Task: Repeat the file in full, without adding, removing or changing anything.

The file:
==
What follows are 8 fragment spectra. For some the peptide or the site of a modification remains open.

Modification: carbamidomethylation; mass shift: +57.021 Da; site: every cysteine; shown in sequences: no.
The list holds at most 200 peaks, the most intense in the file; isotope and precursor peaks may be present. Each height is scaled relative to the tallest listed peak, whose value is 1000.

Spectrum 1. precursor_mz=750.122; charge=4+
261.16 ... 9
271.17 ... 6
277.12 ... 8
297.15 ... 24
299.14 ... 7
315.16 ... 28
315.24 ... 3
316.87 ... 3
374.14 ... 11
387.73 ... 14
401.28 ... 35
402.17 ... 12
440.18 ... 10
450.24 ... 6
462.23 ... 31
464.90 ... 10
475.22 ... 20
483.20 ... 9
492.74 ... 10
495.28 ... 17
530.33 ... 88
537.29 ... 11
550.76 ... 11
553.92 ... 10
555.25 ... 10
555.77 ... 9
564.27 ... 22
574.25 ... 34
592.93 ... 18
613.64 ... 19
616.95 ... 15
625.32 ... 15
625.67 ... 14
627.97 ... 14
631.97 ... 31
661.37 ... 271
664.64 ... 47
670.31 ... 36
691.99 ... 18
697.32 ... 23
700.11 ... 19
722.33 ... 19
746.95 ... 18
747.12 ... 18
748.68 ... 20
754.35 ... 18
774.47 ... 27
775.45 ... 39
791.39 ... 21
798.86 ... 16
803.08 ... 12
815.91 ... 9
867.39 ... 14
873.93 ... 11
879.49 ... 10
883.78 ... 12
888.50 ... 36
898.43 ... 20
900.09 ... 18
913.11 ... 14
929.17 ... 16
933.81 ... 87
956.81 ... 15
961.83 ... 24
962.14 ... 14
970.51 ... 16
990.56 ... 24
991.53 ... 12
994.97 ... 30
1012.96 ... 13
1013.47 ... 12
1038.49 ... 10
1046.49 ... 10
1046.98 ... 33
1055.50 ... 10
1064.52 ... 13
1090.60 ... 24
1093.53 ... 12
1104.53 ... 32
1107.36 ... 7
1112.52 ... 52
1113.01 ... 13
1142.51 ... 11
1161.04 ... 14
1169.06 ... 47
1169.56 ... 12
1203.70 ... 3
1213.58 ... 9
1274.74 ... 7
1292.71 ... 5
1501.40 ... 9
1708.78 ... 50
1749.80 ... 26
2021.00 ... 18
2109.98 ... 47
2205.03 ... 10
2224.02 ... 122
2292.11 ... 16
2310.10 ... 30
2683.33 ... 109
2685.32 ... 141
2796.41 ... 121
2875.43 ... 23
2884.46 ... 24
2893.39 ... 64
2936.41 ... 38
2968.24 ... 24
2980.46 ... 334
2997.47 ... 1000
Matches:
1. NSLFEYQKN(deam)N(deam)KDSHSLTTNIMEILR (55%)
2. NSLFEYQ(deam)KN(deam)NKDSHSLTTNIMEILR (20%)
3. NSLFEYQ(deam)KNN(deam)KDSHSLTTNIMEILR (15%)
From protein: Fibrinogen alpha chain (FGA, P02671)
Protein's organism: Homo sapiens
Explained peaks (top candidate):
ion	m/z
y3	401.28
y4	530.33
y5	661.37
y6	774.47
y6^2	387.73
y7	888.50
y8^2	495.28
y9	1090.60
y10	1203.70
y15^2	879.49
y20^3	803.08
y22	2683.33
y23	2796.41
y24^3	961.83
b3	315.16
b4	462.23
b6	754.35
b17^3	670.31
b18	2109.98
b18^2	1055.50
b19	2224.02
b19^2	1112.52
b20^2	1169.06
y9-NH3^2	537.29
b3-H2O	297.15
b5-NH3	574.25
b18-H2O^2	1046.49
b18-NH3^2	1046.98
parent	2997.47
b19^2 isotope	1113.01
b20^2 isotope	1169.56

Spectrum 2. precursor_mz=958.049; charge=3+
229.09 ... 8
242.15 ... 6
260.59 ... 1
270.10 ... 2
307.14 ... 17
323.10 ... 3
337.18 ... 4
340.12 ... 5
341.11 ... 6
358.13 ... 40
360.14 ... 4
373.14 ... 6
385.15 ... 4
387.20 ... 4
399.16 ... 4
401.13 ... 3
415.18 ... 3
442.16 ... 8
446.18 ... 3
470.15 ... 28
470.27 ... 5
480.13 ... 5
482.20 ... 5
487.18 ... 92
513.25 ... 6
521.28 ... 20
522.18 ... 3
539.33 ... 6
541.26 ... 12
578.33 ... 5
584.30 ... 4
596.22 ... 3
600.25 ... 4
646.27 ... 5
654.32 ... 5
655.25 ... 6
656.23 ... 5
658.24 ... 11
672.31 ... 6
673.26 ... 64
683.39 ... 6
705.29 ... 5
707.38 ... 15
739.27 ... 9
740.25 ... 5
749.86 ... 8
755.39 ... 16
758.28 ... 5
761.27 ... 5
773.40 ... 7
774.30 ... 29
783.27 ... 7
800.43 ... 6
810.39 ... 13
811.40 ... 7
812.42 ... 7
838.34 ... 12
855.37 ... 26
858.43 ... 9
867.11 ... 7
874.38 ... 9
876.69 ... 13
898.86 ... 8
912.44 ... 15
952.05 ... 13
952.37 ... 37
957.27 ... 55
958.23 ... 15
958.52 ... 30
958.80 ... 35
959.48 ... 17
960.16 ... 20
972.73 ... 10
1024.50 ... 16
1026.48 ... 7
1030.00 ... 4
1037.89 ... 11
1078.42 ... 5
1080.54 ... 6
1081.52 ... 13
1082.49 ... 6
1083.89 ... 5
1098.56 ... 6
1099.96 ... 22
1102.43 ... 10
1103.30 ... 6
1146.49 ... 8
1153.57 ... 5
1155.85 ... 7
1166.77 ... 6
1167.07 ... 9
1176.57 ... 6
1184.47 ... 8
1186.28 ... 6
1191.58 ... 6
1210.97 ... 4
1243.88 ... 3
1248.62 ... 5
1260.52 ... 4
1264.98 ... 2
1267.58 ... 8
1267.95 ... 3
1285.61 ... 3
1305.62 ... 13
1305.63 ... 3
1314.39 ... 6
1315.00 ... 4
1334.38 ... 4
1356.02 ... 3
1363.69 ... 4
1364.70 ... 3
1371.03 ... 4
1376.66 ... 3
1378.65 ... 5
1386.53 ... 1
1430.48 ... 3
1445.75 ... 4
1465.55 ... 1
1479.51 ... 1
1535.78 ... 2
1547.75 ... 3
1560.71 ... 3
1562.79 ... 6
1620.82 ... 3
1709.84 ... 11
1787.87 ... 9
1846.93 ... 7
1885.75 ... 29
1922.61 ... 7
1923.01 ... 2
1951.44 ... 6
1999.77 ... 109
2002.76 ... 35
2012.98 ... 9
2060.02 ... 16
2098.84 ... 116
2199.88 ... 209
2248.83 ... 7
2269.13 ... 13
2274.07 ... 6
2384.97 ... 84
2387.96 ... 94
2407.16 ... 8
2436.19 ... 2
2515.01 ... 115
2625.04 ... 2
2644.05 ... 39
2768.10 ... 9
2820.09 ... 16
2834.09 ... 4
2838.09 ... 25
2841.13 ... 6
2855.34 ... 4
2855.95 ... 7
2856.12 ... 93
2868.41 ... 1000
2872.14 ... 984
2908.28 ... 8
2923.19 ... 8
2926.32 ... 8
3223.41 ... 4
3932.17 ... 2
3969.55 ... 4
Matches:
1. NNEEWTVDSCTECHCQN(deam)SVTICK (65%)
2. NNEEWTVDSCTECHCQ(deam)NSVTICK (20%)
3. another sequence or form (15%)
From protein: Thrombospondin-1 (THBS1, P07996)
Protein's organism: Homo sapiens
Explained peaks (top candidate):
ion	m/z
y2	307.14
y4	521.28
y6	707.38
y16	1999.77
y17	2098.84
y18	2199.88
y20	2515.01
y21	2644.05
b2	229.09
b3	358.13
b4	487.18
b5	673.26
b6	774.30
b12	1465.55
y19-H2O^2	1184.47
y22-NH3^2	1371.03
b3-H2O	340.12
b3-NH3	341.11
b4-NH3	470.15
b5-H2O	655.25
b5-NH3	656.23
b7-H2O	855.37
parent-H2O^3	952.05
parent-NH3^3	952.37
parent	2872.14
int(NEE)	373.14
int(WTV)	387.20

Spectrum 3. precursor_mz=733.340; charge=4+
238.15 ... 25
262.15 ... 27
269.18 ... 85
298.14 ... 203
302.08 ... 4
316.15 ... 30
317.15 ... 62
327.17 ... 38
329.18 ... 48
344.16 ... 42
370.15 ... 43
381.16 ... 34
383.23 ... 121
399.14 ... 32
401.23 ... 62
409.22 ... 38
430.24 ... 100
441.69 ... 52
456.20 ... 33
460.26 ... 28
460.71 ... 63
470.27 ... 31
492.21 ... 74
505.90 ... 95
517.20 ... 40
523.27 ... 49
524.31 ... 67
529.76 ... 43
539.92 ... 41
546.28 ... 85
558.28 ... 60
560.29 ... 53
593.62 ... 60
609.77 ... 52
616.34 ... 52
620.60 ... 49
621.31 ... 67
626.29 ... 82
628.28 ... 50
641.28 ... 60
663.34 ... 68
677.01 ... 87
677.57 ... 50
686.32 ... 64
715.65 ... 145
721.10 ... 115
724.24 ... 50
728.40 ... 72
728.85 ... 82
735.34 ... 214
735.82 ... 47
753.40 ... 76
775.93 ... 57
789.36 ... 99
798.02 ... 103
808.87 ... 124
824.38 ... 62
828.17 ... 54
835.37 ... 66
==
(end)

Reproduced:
What follows are 8 fragment spectra. For some the peptide or the site of a modification remains open.

Modification: carbamidomethylation; mass shift: +57.021 Da; site: every cysteine; shown in sequences: no.
The list holds at most 200 peaks, the most intense in the file; isotope and precursor peaks may be present. Each height is scaled relative to the tallest listed peak, whose value is 1000.

Spectrum 1. precursor_mz=750.122; charge=4+
261.16 ... 9
271.17 ... 6
277.12 ... 8
297.15 ... 24
299.14 ... 7
315.16 ... 28
315.24 ... 3
316.87 ... 3
374.14 ... 11
387.73 ... 14
401.28 ... 35
402.17 ... 12
440.18 ... 10
450.24 ... 6
462.23 ... 31
464.90 ... 10
475.22 ... 20
483.20 ... 9
492.74 ... 10
495.28 ... 17
530.33 ... 88
537.29 ... 11
550.76 ... 11
553.92 ... 10
555.25 ... 10
555.77 ... 9
564.27 ... 22
574.25 ... 34
592.93 ... 18
613.64 ... 19
616.95 ... 15
625.32 ... 15
625.67 ... 14
627.97 ... 14
631.97 ... 31
661.37 ... 271
664.64 ... 47
670.31 ... 36
691.99 ... 18
697.32 ... 23
700.11 ... 19
722.33 ... 19
746.95 ... 18
747.12 ... 18
748.68 ... 20
754.35 ... 18
774.47 ... 27
775.45 ... 39
791.39 ... 21
798.86 ... 16
803.08 ... 12
815.91 ... 9
867.39 ... 14
873.93 ... 11
879.49 ... 10
883.78 ... 12
888.50 ... 36
898.43 ... 20
900.09 ... 18
913.11 ... 14
929.17 ... 16
933.81 ... 87
956.81 ... 15
961.83 ... 24
962.14 ... 14
970.51 ... 16
990.56 ... 24
991.53 ... 12
994.97 ... 30
1012.96 ... 13
1013.47 ... 12
1038.49 ... 10
1046.49 ... 10
1046.98 ... 33
1055.50 ... 10
1064.52 ... 13
1090.60 ... 24
1093.53 ... 12
1104.53 ... 32
1107.36 ... 7
1112.52 ... 52
1113.01 ... 13
1142.51 ... 11
1161.04 ... 14
1169.06 ... 47
1169.56 ... 12
1203.70 ... 3
1213.58 ... 9
1274.74 ... 7
1292.71 ... 5
1501.40 ... 9
1708.78 ... 50
1749.80 ... 26
2021.00 ... 18
2109.98 ... 47
2205.03 ... 10
2224.02 ... 122
2292.11 ... 16
2310.10 ... 30
2683.33 ... 109
2685.32 ... 141
2796.41 ... 121
2875.43 ... 23
2884.46 ... 24
2893.39 ... 64
2936.41 ... 38
2968.24 ... 24
2980.46 ... 334
2997.47 ... 1000
Matches:
1. NSLFEYQKN(deam)N(deam)KDSHSLTTNIMEILR (55%)
2. NSLFEYQ(deam)KN(deam)NKDSHSLTTNIMEILR (20%)
3. NSLFEYQ(deam)KNN(deam)KDSHSLTTNIMEILR (15%)
From protein: Fibrinogen alpha chain (FGA, P02671)
Protein's organism: Homo sapiens
Explained peaks (top candidate):
ion	m/z
y3	401.28
y4	530.33
y5	661.37
y6	774.47
y6^2	387.73
y7	888.50
y8^2	495.28
y9	1090.60
y10	1203.70
y15^2	879.49
y20^3	803.08
y22	2683.33
y23	2796.41
y24^3	961.83
b3	315.16
b4	462.23
b6	754.35
b17^3	670.31
b18	2109.98
b18^2	1055.50
b19	2224.02
b19^2	1112.52
b20^2	1169.06
y9-NH3^2	537.29
b3-H2O	297.15
b5-NH3	574.25
b18-H2O^2	1046.49
b18-NH3^2	1046.98
parent	2997.47
b19^2 isotope	1113.01
b20^2 isotope	1169.56

Spectrum 2. precursor_mz=958.049; charge=3+
229.09 ... 8
242.15 ... 6
260.59 ... 1
270.10 ... 2
307.14 ... 17
323.10 ... 3
337.18 ... 4
340.12 ... 5
341.11 ... 6
358.13 ... 40
360.14 ... 4
373.14 ... 6
385.15 ... 4
387.20 ... 4
399.16 ... 4
401.13 ... 3
415.18 ... 3
442.16 ... 8
446.18 ... 3
470.15 ... 28
470.27 ... 5
480.13 ... 5
482.20 ... 5
487.18 ... 92
513.25 ... 6
521.28 ... 20
522.18 ... 3
539.33 ... 6
541.26 ... 12
578.33 ... 5
584.30 ... 4
596.22 ... 3
600.25 ... 4
646.27 ... 5
654.32 ... 5
655.25 ... 6
656.23 ... 5
658.24 ... 11
672.31 ... 6
673.26 ... 64
683.39 ... 6
705.29 ... 5
707.38 ... 15
739.27 ... 9
740.25 ... 5
749.86 ... 8
755.39 ... 16
758.28 ... 5
761.27 ... 5
773.40 ... 7
774.30 ... 29
783.27 ... 7
800.43 ... 6
810.39 ... 13
811.40 ... 7
812.42 ... 7
838.34 ... 12
855.37 ... 26
858.43 ... 9
867.11 ... 7
874.38 ... 9
876.69 ... 13
898.86 ... 8
912.44 ... 15
952.05 ... 13
952.37 ... 37
957.27 ... 55
958.23 ... 15
958.52 ... 30
958.80 ... 35
959.48 ... 17
960.16 ... 20
972.73 ... 10
1024.50 ... 16
1026.48 ... 7
1030.00 ... 4
1037.89 ... 11
1078.42 ... 5
1080.54 ... 6
1081.52 ... 13
1082.49 ... 6
1083.89 ... 5
1098.56 ... 6
1099.96 ... 22
1102.43 ... 10
1103.30 ... 6
1146.49 ... 8
1153.57 ... 5
1155.85 ... 7
1166.77 ... 6
1167.07 ... 9
1176.57 ... 6
1184.47 ... 8
1186.28 ... 6
1191.58 ... 6
1210.97 ... 4
1243.88 ... 3
1248.62 ... 5
1260.52 ... 4
1264.98 ... 2
1267.58 ... 8
1267.95 ... 3
1285.61 ... 3
1305.62 ... 13
1305.63 ... 3
1314.39 ... 6
1315.00 ... 4
1334.38 ... 4
1356.02 ... 3
1363.69 ... 4
1364.70 ... 3
1371.03 ... 4
1376.66 ... 3
1378.65 ... 5
1386.53 ... 1
1430.48 ... 3
1445.75 ... 4
1465.55 ... 1
1479.51 ... 1
1535.78 ... 2
1547.75 ... 3
1560.71 ... 3
1562.79 ... 6
1620.82 ... 3
1709.84 ... 11
1787.87 ... 9
1846.93 ... 7
1885.75 ... 29
1922.61 ... 7
1923.01 ... 2
1951.44 ... 6
1999.77 ... 109
2002.76 ... 35
2012.98 ... 9
2060.02 ... 16
2098.84 ... 116
2199.88 ... 209
2248.83 ... 7
2269.13 ... 13
2274.07 ... 6
2384.97 ... 84
2387.96 ... 94
2407.16 ... 8
2436.19 ... 2
2515.01 ... 115
2625.04 ... 2
2644.05 ... 39
2768.10 ... 9
2820.09 ... 16
2834.09 ... 4
2838.09 ... 25
2841.13 ... 6
2855.34 ... 4
2855.95 ... 7
2856.12 ... 93
2868.41 ... 1000
2872.14 ... 984
2908.28 ... 8
2923.19 ... 8
2926.32 ... 8
3223.41 ... 4
3932.17 ... 2
3969.55 ... 4
Matches:
1. NNEEWTVDSCTECHCQN(deam)SVTICK (65%)
2. NNEEWTVDSCTECHCQ(deam)NSVTICK (20%)
3. another sequence or form (15%)
From protein: Thrombospondin-1 (THBS1, P07996)
Protein's organism: Homo sapiens
Explained peaks (top candidate):
ion	m/z
y2	307.14
y4	521.28
y6	707.38
y16	1999.77
y17	2098.84
y18	2199.88
y20	2515.01
y21	2644.05
b2	229.09
b3	358.13
b4	487.18
b5	673.26
b6	774.30
b12	1465.55
y19-H2O^2	1184.47
y22-NH3^2	1371.03
b3-H2O	340.12
b3-NH3	341.11
b4-NH3	470.15
b5-H2O	655.25
b5-NH3	656.23
b7-H2O	855.37
parent-H2O^3	952.05
parent-NH3^3	952.37
parent	2872.14
int(NEE)	373.14
int(WTV)	387.20

Spectrum 3. precursor_mz=733.340; charge=4+
238.15 ... 25
262.15 ... 27
269.18 ... 85
298.14 ... 203
302.08 ... 4
316.15 ... 30
317.15 ... 62
327.17 ... 38
329.18 ... 48
344.16 ... 42
370.15 ... 43
381.16 ... 34
383.23 ... 121
399.14 ... 32
401.23 ... 62
409.22 ... 38
430.24 ... 100
441.69 ... 52
456.20 ... 33
460.26 ... 28
460.71 ... 63
470.27 ... 31
492.21 ... 74
505.90 ... 95
517.20 ... 40
523.27 ... 49
524.31 ... 67
529.76 ... 43
539.92 ... 41
546.28 ... 85
558.28 ... 60
560.29 ... 53
593.62 ... 60
609.77 ... 52
616.34 ... 52
620.60 ... 49
621.31 ... 67
626.29 ... 82
628.28 ... 50
641.28 ... 60
663.34 ... 68
677.01 ... 87
677.57 ... 50
686.32 ... 64
715.65 ... 145
721.10 ... 115
724.24 ... 50
728.40 ... 72
728.85 ... 82
735.34 ... 214
735.82 ... 47
753.40 ... 76
775.93 ... 57
789.36 ... 99
798.02 ... 103
808.87 ... 124
824.38 ... 62
828.17 ... 54
835.37 ... 66